Where do your ideas come from?
‘Two years ago, my department started organising an annual PhD Day. On that day, all PhD candidates explain how their research is going and what they want to achieve. We end the day with a Crazy Ideas Contest. Everyone gets to pitch an outlandish yet somewhat feasible idea related to the department’s field of expertise. As the department’s head, I had to join in, so I came up with these ideas.’
Was the Open Mind Grant a way to pursue these ideas?
‘Exactly. The grant challenges you to bring your wild ideas to fruition. NWO does expect you to jump through a few hoops: write a two-page research proposal, shoot a video and – if you make it to the finals – prepare a pitch. On the other hand, you have a chance to receive funding to spend a year working on a societal issue and approach it from a surprising angle.’
Saving billions of chicks appears to tie into that perfectly.
‘It is not really about saving the chicks, but rather about preventing their existence. In the Netherlands alone, 45 million rooster chicks are killed every year. On a global scale, that number is circa 3.2 billion. The agricultural industry is only commercially interested in hens. That is why I believe there is a clear need, from several angles, to resolve this problem.’
How will you go about that?
‘For patent reasons, I cannot reveal too much just yet. What I can say is that we are working on a way to use light to determine the sex of the chick within a few days of the egg being laid. At that point, it is little more than a clump of blood vessels and some protein, but it should be possible to tell whether this will grow into a rooster or a hen. This method also keeps the egg intact. No one else has managed that yet. There are other ways to determine the sex of a chick at an early stage, but they all require a hole to be poked into the egg’s shell. My method is designed to be totally non-invasive.’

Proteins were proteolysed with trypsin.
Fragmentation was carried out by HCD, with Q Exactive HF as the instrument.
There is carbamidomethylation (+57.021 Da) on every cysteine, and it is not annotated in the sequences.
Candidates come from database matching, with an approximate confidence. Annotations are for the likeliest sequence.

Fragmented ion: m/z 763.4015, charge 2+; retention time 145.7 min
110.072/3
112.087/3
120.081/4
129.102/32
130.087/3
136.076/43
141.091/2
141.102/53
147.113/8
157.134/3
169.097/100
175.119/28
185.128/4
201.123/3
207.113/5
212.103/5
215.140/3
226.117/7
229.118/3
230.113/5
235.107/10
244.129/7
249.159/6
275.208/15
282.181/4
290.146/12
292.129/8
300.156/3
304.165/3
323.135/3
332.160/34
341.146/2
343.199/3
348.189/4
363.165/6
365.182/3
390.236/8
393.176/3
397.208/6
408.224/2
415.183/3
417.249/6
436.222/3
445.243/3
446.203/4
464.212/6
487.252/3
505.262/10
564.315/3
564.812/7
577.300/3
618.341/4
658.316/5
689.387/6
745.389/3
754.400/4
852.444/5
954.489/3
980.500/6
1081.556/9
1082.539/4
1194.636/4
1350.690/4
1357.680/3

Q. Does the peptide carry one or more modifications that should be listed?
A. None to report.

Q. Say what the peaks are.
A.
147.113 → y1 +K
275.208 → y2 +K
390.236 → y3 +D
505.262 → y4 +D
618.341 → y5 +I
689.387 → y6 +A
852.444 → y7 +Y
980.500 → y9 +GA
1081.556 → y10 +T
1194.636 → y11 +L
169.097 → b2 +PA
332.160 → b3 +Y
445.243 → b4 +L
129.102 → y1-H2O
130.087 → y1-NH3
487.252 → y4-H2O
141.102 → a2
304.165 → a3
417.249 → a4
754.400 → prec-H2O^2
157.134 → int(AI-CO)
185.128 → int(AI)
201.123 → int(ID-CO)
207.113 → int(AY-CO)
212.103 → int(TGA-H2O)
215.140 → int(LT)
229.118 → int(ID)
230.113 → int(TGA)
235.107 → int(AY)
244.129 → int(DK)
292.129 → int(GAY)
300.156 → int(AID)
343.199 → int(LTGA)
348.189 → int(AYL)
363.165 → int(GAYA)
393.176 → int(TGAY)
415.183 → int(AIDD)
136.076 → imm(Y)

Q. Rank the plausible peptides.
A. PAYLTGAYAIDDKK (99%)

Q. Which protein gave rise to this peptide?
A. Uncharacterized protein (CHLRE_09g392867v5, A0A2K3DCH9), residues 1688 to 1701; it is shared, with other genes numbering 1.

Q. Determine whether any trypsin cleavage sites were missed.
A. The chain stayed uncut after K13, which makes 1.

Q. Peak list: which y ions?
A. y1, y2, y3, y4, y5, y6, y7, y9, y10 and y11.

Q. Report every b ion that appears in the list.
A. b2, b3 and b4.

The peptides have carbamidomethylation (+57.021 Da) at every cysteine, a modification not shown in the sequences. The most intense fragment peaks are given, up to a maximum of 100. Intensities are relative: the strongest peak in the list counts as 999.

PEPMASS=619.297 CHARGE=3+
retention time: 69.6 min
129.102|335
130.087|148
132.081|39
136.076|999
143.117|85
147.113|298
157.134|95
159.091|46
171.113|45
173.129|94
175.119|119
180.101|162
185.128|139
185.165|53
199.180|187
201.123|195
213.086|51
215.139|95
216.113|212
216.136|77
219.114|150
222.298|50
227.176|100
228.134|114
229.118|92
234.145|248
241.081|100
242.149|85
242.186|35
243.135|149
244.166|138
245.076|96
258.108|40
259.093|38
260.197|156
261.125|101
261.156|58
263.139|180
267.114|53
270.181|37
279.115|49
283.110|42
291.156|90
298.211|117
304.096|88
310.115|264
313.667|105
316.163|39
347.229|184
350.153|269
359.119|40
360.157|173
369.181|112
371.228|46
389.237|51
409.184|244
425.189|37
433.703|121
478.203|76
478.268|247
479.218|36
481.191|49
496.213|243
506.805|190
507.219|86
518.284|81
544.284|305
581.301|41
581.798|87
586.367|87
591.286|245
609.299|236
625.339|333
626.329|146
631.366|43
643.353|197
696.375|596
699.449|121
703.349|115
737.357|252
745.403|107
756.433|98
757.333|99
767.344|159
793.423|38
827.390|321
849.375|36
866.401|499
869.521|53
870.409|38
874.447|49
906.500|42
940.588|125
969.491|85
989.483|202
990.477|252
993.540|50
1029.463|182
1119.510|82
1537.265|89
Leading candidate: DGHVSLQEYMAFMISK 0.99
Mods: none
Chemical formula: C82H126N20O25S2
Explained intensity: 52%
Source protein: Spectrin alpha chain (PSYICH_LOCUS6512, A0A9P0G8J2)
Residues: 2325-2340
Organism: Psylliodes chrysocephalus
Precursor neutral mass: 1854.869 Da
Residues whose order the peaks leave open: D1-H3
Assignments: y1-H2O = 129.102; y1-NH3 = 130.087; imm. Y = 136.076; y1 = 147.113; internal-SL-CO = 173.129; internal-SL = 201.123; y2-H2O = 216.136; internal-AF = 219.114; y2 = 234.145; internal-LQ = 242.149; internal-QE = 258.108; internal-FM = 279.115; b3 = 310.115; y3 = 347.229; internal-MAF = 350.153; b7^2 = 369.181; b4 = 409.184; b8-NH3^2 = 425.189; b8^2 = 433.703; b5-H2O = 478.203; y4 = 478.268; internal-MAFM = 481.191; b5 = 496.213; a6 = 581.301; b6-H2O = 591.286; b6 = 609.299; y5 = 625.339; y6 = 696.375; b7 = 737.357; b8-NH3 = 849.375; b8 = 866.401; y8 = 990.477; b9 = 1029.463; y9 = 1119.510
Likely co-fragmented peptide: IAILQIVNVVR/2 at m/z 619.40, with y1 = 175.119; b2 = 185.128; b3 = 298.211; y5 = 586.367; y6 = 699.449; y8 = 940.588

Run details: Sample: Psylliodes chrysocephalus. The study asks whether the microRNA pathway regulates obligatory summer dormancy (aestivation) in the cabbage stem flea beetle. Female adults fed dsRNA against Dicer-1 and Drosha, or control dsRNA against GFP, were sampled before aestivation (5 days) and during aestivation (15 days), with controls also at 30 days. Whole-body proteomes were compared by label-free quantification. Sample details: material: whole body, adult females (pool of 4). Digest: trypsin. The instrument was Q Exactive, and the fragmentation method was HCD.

Saving billions of chicks sounds quite heroic. Do you look at it like that?
‘That would be a bit too much praise. It is true that chicks are pretty cute and our research can definitely help to treat animal lives with more care. At the same time, this research will be interesting in an economic sense if the technology can be scaled up from the lab to an industry environment. It will allow us to make a positive difference in several ways.’
How is the research that won you the same grant in 2016 doing?
‘It's looking promising. The research centred around the use of a certain substance in peppers, capsaicin, which stimulates a patient’s blood flow in such a way that circulating tumour cells are pushed towards the surface of the skin. The ointment we currently use does not contain any capsaicin at all, but it has a similar effect. We can use thermography to examine a patient’s blood flow. It looks like the blood flow is large enough to treat tumour cells circulating in someone’s blood through the skin. We are currently collecting all our research results.’
These appear to be two entirely different types of research.
‘That is true. It is also what makes this so much fun: exploring scientific avenues and conducting research in fields that you do not have a track record in yet. We are working from a solid foundation: we are using technologies that we have developed over a period of twenty years. Who knows; perhaps one of these avenues will lead to an entirely new line of research that we can have an impact with.’
You can also find this story in our printed Science & Technology Magazine.